As we set foot into the Mosque-Cathedral, on the right-hand side of the entrance is an old washbowl, or what is popularly called a sink. It is engrained into the wall. It was probably used for ablution when the building was still a mosque. As we stood inside the magnificent structure of the Mezquita, Christina started narrating the history of the mosque.
Christina has a mastery of the story of the Mezquita; she explains it with the erudition of a scholar, the enthusiasm of a historian and the emotional vibrancy of a nationalist. She was courteous in her explanation, but firm in her attachment to the mosque turned cathedral. Christiana told us about the role of Caliph Abderrahman III in building the Ummayad mosque, the expansion the mosque went through at various times, and how Islam as a civilisation contributed to the development of arts and architecture in Andalusia.
As she was explaining, there was deep silence among the tourists listening to her. It was emotional, but the feeling of entitlement to this important structure among both Muslims and Christians cannot be missed.
As the tourists, both Muslims and Christians, went round the Mezquita, the feeling of entitlement by members of both faiths was apparent. “It was difficult, wasn’t?” said Christina at a point, as she explained the struggle that took place between the Muslim leaders of Andalusia and the Christian leaders who reconquered Cordoba and turned the Mezquita into a cathedral.
One of the amazing things about the Mezquita is the interior design. The mosque was built more than 1000 years ago, yet the architectural design of the mosque resembles the interior design of Prophet Muhammad’s Mosque (peace be upon him) in Madina. It is almost a complete clone. It simply tells you the level of advancement Muslims achieved early in architecture.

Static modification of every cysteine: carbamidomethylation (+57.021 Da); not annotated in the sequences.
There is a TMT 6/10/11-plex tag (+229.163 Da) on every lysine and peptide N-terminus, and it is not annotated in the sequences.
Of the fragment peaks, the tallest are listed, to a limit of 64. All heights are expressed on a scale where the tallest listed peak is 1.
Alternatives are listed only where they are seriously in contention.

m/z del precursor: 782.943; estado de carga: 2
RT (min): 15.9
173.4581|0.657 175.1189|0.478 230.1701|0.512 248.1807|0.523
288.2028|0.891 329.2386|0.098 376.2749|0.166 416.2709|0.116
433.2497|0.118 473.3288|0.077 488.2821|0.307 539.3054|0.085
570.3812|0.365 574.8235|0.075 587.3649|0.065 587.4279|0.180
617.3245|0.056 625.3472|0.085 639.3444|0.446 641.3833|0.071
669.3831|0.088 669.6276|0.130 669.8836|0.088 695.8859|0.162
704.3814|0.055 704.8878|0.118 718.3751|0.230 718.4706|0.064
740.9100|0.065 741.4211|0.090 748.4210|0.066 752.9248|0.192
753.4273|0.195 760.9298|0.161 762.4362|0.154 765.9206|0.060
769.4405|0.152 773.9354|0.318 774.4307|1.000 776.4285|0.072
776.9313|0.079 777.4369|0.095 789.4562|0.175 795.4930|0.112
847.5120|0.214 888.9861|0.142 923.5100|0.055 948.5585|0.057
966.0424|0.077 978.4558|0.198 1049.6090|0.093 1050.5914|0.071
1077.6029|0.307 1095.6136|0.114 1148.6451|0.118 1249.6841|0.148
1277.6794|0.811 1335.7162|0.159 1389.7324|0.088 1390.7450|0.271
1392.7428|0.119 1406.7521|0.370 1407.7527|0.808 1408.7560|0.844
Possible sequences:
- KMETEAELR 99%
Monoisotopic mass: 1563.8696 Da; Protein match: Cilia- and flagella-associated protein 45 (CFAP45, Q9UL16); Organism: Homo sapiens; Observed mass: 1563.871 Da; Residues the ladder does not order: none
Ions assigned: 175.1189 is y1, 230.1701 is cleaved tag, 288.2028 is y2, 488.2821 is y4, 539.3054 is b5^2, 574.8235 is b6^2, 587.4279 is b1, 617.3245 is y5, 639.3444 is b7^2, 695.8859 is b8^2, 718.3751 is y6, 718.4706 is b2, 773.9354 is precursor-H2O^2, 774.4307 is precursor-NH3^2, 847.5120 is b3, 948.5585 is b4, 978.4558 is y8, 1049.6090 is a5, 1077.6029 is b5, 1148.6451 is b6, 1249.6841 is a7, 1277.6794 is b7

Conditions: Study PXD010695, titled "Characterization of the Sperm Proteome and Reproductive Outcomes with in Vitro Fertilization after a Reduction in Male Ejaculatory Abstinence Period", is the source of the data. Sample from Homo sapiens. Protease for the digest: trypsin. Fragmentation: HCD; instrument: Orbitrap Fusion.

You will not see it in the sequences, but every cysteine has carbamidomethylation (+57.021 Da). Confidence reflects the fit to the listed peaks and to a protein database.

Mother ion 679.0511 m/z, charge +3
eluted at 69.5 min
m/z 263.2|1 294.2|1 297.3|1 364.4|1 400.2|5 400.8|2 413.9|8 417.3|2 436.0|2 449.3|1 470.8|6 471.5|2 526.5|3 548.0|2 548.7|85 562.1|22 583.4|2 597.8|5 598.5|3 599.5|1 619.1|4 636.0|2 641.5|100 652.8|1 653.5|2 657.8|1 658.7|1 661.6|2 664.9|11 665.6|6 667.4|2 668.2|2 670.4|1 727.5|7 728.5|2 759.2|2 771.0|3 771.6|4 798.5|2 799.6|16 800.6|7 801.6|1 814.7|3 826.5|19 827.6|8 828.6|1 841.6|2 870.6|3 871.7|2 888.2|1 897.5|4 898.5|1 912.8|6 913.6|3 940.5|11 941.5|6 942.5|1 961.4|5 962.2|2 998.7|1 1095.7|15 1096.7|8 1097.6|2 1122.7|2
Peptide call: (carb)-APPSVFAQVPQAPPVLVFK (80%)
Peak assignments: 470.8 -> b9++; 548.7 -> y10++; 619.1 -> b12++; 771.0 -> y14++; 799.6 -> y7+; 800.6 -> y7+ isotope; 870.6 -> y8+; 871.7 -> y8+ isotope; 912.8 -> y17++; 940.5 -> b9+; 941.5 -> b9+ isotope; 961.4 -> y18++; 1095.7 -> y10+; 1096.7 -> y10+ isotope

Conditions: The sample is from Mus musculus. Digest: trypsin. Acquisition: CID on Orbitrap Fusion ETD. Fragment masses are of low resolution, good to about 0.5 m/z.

One of the areas of attraction in the mosque is the Mihrab, which is a niche area showing the Qibla (direction to the Kaaba in Makkah, where all Muslims face during prayer). The Mihrab in the Mosque-Cathedral suggests so many things about Islamic civilisation in Muslim Spain. It shows how advanced the Muslim world has been in the area of arts. It shows the level of thinking and advancement in knowledge at the time. The calligraphy that decorates the interior part of the Mihrab, with verses of the Qur’an ornamenting the entire wall, tells you about a society that has knowledge, arts and culture embedded in its DNA.
In relation to the advancement on knowledge and culture, which the Cordoba mosque symbolises, please permit to quote at length the contribution of the historian, Tim Wallace-Murphy who states in his classic work, What Islam Did For US: Understanding Islam’s Contribution to Western Civilisation.
“Cordova eventually became the dominant centre of Islamic culture during the ninth century. The phases of construction of its extraordinary mosque, which became the second largest mosque in all of Islam, reflect the cultural changes that took place between 785 and 980.”
Wallace-Murphy goes on to state that, “in Cordova, Caliph al-Hakkam created a library of 400,000 books which were indexed in 44 catalogues, and he added his own commentaries to many of these volumes. Thus, Cordova became one of the greatest libraries in Europe, second only to the greatest in the world located in Baghdad at the heart of the Islamic empire. This almost insatiable passion for learning, stimulated the production of between 70,000 and 80,000 bound volumes each year, which not only reflected local demand but also demonstrated the country’s capacity for a phenomenal high-volume, top quality production, many centuries before the invention of printing. Sciences, such as geography, agriculture and irrigation, astronomy, medicine and mathematics were actively encouraged, as was the serious study of philosophy based principally on classical Greek thought.”